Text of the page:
What are assumptions in ecosystem service assessments?

Ecosystem services (ES) have become an important concept to justify and underpin conservation efforts. ES have been acknowledged as a crucial conservation framework, with applications for protected areas and management of used landscapes (e.g. Kremen and Merenlender 2018). ES assessments, i.e. measurements, quantifications or valuations of ES, have seen remarkable methodological advances in recent years and frequently employ multi-, inter- and transdisciplinary methods that rely on a series of assumptions. While assumptions are made in many fields of research, the interdisciplinary nature of ES assessments leads to assumptions being made on different levels: from philosophical reasoning and normative preconceptions to disciplinary methods. Moreover, assumptions are discipline-specific and are based on diverse research paradigms and their philosophical foundations. Thereby, it becomes challenging to account for all assumptions made in an ES assessment. While methodological debates on the appropriateness of assumptions have taken place within disciplines (e.g. economics, Wegner and Pascual 2011), an overview of the variety of assumptions made in ES assessments as well as their potential consequences for conservation is lacking.

Assumptions are defined here as implicit or explicit statements that are postulated to be true or taken for granted without providing evidence or proof of their validity (adapted from Cambridge Dictionary 2019). Assumptions serve to handle and reduce the complexity of interactions in social–ecological systems (Evans 2019) and are necessary for scientific work. However, when they are not made explicit, or are ambiguous, one-sided or inadequate, assumptions can lead to misconceptions and misinterpretations. Therefore, they can reduce the usefulness of ES assessments, especially when operationalising conservation applications. It remains challenging to achieve an in-depth understanding of the extent to which assumptions are influencing the results of ES assessments, potentially biassing the results and thereby conservation recommendations. ES assessments are often used to support conservation decisions and can involve normative or prescriptive implications (e.g. as part of cost–benefit analyses for or against infrastructure development). Therefore, awareness and reflection of assumptions are crucial to better evaluate the adequacy of ES assessments to justify the conservation of nature.

In order to increase interdisciplinary awareness on such assumptions and to strengthen the application of ES assessments, we here synthesise types of assumptions that are commonly made in ES assessments. We develop an overview on and typology of assumptions and explain them to an interdisciplinary audience, while neither claiming that list being exhaustive nor intending to assess the prevalence of these assumptions. We furthermore illustrate the conservation relevance of each of these assumption types. Finally, we discuss opportunities to improve transparency on assumptions, and how conservation scientists, practitioners and decision-makers can better handle assumptions to establish a good practice.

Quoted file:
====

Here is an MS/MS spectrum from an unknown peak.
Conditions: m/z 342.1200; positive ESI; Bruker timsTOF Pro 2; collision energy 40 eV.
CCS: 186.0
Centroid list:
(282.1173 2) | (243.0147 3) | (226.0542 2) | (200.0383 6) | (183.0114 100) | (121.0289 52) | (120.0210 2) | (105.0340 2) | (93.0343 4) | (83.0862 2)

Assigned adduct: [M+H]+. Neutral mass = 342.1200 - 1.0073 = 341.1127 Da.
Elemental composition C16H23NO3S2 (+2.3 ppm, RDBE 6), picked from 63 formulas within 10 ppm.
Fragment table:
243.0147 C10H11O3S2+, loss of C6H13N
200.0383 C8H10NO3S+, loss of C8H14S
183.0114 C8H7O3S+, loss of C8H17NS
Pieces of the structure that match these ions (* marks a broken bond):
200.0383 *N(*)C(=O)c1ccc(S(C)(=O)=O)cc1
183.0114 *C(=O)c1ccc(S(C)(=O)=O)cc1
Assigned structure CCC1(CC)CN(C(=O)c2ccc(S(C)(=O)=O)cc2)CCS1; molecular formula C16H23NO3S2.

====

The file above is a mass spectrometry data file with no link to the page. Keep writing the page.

A typology of assumptions in ES assessments was developed based on expert knowledge during 2 half-day expert workshops by 14 participants (11 of which are authors of this paper). Experts represented multiple, often cross-cutting disciplines (environmental sciences [6], environmental and ecological economics [2], urban ecology [2], terrestrial/geo-ecology [2], behavioural economics [1], conservation biology [1]) and different career stages (see Table S1 in Supplementary Material). Each participant identified five assumptions that they judged most relevant in ES assessments according to their experience. Similar assumptions were then grouped into categories through an open discussion. A preliminary list of assumptions was built as a collaborative team effort. This list was confirmed and adapted through a systematic literature review. We searched the Web of Science on 12 June 2018 for TITLE: [“ecosystem service*” AND (assess* OR map* OR account* OR valu* OR quantif* OR analy* OR indic*)]. Conceptual or review papers were excluded. To focus on frequently cited papers that indicate common practice, we restricted the search to the ten most cited papers published between 2010 and 2016. Our study does not include papers published after 2016 as younger papers did not have enough citations.